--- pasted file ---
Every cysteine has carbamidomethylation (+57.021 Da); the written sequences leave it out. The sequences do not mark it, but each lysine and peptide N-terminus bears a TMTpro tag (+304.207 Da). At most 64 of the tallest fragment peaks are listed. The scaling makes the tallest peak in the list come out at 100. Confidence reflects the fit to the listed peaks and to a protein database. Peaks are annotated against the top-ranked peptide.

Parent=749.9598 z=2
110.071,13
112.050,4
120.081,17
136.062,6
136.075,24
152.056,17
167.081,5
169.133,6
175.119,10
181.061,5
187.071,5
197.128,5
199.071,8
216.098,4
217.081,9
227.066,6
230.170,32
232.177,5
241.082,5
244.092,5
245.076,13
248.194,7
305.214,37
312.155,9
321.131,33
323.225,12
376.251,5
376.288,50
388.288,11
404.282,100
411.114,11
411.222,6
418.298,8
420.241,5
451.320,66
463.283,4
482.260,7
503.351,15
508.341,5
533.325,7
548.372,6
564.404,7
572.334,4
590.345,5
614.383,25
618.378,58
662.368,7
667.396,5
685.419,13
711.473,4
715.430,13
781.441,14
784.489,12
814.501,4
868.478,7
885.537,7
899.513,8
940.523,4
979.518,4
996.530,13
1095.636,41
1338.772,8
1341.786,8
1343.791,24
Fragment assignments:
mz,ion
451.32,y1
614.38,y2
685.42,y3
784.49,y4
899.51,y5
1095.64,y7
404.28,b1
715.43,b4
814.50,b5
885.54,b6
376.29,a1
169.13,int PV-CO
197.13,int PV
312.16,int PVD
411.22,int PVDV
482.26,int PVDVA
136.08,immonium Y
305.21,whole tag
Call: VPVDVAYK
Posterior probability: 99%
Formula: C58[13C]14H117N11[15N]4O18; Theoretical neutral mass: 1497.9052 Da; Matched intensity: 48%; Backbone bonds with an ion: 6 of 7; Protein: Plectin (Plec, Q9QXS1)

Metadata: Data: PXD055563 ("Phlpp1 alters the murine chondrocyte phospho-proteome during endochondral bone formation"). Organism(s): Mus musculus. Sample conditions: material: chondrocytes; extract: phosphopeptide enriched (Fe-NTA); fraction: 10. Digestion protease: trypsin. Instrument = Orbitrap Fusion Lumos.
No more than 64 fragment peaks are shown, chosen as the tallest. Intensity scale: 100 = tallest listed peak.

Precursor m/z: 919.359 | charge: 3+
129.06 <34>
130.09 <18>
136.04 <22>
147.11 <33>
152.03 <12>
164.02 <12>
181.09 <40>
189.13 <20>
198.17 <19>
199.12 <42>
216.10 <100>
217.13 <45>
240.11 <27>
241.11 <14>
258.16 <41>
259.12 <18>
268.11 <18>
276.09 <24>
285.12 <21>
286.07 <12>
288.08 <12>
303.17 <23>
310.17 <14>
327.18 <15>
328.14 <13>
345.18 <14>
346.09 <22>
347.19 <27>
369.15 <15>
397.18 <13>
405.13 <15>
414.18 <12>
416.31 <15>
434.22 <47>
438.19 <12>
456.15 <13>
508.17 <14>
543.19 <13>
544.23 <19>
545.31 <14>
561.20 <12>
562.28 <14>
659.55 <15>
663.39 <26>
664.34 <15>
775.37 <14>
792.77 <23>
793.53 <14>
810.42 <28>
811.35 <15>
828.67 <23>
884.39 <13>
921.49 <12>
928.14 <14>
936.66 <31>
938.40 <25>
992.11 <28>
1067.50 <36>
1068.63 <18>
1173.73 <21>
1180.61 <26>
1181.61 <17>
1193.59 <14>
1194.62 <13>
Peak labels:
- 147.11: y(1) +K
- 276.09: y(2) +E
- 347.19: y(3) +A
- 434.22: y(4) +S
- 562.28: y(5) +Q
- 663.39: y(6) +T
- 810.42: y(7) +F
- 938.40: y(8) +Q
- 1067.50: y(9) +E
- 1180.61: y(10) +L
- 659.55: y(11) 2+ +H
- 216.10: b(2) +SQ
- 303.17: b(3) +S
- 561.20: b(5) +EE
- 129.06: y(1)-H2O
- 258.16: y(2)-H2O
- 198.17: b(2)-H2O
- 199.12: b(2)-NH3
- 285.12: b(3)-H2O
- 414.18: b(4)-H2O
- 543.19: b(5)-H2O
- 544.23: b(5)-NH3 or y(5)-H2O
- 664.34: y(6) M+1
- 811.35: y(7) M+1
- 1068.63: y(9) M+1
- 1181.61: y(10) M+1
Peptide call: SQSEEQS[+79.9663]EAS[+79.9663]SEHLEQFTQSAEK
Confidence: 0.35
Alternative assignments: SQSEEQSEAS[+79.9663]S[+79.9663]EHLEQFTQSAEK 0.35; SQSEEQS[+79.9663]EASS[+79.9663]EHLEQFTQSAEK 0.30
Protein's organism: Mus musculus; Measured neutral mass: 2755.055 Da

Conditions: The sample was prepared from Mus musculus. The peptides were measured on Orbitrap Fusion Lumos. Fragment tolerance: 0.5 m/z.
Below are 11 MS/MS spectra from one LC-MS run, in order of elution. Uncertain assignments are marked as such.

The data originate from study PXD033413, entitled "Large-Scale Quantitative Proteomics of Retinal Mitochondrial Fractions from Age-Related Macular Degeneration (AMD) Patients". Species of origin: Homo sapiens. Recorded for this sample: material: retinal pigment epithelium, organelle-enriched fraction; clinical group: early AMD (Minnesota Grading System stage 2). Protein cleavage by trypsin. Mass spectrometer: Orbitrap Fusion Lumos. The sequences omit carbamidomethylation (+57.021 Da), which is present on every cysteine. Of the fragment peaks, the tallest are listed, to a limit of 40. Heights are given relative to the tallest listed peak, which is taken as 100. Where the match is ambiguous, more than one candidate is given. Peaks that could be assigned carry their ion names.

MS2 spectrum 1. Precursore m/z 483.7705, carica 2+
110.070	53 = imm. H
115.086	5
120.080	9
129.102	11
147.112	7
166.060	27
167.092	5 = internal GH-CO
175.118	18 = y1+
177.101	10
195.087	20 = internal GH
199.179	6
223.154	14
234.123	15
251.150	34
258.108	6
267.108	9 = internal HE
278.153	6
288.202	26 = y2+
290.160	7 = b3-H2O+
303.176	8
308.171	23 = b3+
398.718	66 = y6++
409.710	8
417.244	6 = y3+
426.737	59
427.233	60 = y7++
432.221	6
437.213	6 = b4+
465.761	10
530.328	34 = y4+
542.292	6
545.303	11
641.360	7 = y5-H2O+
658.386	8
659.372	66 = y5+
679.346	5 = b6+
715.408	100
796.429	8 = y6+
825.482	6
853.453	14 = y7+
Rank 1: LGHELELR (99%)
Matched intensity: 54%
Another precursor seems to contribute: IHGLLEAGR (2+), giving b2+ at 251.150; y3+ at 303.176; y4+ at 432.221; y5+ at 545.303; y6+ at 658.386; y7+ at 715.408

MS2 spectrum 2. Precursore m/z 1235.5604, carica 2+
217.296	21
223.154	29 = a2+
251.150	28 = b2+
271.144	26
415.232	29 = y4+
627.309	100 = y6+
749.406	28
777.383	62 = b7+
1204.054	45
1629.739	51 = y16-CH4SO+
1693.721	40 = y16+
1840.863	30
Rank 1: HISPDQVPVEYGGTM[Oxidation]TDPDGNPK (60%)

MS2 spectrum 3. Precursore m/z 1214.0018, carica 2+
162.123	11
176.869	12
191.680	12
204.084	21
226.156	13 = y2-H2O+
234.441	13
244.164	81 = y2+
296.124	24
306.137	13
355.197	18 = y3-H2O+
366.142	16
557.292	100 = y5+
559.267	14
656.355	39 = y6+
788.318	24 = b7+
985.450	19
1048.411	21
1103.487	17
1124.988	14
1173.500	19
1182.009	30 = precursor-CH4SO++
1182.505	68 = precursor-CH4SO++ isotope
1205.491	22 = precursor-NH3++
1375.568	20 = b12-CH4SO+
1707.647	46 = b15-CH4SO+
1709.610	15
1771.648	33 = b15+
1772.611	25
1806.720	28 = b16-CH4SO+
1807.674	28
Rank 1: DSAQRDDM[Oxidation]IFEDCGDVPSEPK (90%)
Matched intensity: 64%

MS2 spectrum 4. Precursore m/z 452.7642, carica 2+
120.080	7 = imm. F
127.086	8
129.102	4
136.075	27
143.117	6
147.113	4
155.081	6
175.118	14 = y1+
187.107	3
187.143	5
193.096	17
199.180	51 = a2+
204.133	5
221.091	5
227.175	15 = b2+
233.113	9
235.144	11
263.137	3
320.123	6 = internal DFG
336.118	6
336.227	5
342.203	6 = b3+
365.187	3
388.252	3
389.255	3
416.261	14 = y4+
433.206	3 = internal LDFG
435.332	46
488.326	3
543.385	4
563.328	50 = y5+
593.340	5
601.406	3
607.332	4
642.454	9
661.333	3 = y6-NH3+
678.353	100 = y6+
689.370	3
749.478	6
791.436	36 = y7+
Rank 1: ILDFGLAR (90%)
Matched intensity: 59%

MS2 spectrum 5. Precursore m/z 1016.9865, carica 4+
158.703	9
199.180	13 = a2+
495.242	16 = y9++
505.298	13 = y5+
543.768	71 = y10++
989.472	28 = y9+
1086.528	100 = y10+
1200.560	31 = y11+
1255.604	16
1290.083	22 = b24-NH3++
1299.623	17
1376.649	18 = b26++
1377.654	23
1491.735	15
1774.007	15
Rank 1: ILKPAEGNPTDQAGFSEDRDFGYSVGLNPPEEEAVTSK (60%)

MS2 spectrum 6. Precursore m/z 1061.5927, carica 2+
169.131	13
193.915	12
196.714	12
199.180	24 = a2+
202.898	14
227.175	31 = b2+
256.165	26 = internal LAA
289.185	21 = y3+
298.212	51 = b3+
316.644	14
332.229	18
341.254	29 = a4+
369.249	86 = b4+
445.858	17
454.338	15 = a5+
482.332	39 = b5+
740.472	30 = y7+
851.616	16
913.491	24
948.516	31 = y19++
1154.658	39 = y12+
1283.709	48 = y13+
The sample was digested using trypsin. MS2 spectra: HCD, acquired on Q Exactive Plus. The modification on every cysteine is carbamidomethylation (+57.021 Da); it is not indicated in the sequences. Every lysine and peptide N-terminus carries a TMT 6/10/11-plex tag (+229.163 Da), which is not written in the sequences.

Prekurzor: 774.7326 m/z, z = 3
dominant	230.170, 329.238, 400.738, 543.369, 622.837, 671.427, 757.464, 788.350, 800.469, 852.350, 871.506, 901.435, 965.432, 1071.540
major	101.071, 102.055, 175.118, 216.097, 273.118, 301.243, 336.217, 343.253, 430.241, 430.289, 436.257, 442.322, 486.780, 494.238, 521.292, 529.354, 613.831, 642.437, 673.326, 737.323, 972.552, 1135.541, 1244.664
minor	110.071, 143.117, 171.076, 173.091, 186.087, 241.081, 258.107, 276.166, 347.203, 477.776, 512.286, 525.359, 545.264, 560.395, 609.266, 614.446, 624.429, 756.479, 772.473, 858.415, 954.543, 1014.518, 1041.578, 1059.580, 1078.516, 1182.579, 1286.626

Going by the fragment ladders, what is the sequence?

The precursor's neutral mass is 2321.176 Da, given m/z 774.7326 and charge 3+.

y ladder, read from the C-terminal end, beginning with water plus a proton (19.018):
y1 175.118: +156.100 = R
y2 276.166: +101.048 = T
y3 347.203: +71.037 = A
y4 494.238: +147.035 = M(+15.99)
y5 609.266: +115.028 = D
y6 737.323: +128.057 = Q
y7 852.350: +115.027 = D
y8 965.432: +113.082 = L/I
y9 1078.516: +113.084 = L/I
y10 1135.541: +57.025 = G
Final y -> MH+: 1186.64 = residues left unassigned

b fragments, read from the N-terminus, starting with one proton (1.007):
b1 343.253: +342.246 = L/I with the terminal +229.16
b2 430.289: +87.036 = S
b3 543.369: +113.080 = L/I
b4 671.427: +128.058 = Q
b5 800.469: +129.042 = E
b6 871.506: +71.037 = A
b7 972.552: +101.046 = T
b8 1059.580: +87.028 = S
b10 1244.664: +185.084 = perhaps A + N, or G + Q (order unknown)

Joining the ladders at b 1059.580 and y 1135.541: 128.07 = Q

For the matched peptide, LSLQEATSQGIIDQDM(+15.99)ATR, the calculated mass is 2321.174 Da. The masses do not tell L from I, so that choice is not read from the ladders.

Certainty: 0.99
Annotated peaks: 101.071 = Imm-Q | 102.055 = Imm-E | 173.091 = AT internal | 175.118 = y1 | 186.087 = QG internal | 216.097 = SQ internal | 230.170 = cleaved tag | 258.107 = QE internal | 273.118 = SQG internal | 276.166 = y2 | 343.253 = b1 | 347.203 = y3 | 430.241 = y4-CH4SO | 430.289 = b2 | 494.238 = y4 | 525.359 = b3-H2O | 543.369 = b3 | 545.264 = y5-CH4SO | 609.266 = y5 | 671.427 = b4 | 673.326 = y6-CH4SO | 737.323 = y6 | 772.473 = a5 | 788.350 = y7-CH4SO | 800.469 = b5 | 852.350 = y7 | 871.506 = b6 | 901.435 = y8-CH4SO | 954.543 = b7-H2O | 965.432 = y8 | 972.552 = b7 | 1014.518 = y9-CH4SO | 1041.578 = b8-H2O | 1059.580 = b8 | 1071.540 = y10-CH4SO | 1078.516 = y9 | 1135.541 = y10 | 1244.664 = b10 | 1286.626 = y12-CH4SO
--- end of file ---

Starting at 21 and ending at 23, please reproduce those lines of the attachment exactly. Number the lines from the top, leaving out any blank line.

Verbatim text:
241.082,5
244.092,5
245.076,13